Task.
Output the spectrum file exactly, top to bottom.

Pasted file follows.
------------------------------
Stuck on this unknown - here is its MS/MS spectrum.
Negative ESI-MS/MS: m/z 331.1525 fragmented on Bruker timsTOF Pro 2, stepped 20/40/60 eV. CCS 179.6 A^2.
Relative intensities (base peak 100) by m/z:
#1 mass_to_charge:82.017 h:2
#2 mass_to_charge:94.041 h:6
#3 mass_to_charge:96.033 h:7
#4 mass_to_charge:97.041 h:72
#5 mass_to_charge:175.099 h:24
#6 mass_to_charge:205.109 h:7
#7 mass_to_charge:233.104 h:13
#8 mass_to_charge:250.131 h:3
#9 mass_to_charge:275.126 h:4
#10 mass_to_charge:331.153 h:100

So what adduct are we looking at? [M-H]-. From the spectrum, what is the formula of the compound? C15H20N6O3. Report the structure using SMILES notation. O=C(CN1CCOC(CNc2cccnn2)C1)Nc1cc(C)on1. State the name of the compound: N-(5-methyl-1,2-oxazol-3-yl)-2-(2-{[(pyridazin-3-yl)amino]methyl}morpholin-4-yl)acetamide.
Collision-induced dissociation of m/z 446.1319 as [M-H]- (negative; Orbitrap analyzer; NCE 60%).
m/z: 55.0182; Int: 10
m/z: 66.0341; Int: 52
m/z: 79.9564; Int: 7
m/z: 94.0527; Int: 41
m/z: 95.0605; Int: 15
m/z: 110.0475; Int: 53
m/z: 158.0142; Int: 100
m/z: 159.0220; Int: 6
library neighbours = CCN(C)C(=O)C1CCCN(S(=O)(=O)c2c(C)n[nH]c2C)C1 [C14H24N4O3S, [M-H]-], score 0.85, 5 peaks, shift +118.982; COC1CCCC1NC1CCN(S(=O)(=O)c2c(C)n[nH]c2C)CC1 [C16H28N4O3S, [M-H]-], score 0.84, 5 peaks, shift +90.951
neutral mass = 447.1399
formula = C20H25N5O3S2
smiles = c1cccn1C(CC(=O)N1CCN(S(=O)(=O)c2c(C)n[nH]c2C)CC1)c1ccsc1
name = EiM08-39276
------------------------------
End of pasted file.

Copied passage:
Stuck on this unknown - here is its MS/MS spectrum.
Negative ESI-MS/MS: m/z 331.1525 fragmented on Bruker timsTOF Pro 2, stepped 20/40/60 eV. CCS 179.6 A^2.
Relative intensities (base peak 100) by m/z:
#1 mass_to_charge:82.017 h:2
#2 mass_to_charge:94.041 h:6
#3 mass_to_charge:96.033 h:7
#4 mass_to_charge:97.041 h:72
#5 mass_to_charge:175.099 h:24
#6 mass_to_charge:205.109 h:7
#7 mass_to_charge:233.104 h:13
#8 mass_to_charge:250.131 h:3
#9 mass_to_charge:275.126 h:4
#10 mass_to_charge:331.153 h:100

So what adduct are we looking at? [M-H]-. From the spectrum, what is the formula of the compound? C15H20N6O3. Report the structure using SMILES notation. O=C(CN1CCOC(CNc2cccnn2)C1)Nc1cc(C)on1. State the name of the compound: N-(5-methyl-1,2-oxazol-3-yl)-2-(2-{[(pyridazin-3-yl)amino]methyl}morpholin-4-yl)acetamide.
Collision-induced dissociation of m/z 446.1319 as [M-H]- (negative; Orbitrap analyzer; NCE 60%).
m/z: 55.0182; Int: 10
m/z: 66.0341; Int: 52
m/z: 79.9564; Int: 7
m/z: 94.0527; Int: 41
m/z: 95.0605; Int: 15
m/z: 110.0475; Int: 53
m/z: 158.0142; Int: 100
m/z: 159.0220; Int: 6
library neighbours = CCN(C)C(=O)C1CCCN(S(=O)(=O)c2c(C)n[nH]c2C)C1 [C14H24N4O3S, [M-H]-], score 0.85, 5 peaks, shift +118.982; COC1CCCC1NC1CCN(S(=O)(=O)c2c(C)n[nH]c2C)CC1 [C16H28N4O3S, [M-H]-], score 0.84, 5 peaks, shift +90.951
neutral mass = 447.1399
formula = C20H25N5O3S2
smiles = c1cccn1C(CC(=O)N1CCN(S(=O)(=O)c2c(C)n[nH]c2C)CC1)c1ccsc1
name = EiM08-39276